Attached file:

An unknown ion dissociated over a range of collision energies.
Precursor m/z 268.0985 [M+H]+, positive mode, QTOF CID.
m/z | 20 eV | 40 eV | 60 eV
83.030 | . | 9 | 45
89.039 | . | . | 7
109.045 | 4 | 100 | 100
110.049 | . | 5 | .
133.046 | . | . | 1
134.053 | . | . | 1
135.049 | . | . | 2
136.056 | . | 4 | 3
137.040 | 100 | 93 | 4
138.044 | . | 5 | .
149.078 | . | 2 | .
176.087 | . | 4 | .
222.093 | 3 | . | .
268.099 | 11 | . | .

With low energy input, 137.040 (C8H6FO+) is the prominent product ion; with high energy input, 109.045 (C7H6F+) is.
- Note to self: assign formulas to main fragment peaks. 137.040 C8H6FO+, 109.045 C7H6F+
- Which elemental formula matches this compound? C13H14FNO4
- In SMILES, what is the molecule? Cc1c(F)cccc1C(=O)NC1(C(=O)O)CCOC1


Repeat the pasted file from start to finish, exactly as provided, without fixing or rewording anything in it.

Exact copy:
An unknown ion dissociated over a range of collision energies.
Precursor m/z 268.0985 [M+H]+, positive mode, QTOF CID.
m/z | 20 eV | 40 eV | 60 eV
83.030 | . | 9 | 45
89.039 | . | . | 7
109.045 | 4 | 100 | 100
110.049 | . | 5 | .
133.046 | . | . | 1
134.053 | . | . | 1
135.049 | . | . | 2
136.056 | . | 4 | 3
137.040 | 100 | 93 | 4
138.044 | . | 5 | .
149.078 | . | 2 | .
176.087 | . | 4 | .
222.093 | 3 | . | .
268.099 | 11 | . | .

With low energy input, 137.040 (C8H6FO+) is the prominent product ion; with high energy input, 109.045 (C7H6F+) is.
- Note to self: assign formulas to main fragment peaks. 137.040 C8H6FO+, 109.045 C7H6F+
- Which elemental formula matches this compound? C13H14FNO4
- In SMILES, what is the molecule? Cc1c(F)cccc1C(=O)NC1(C(=O)O)CCOC1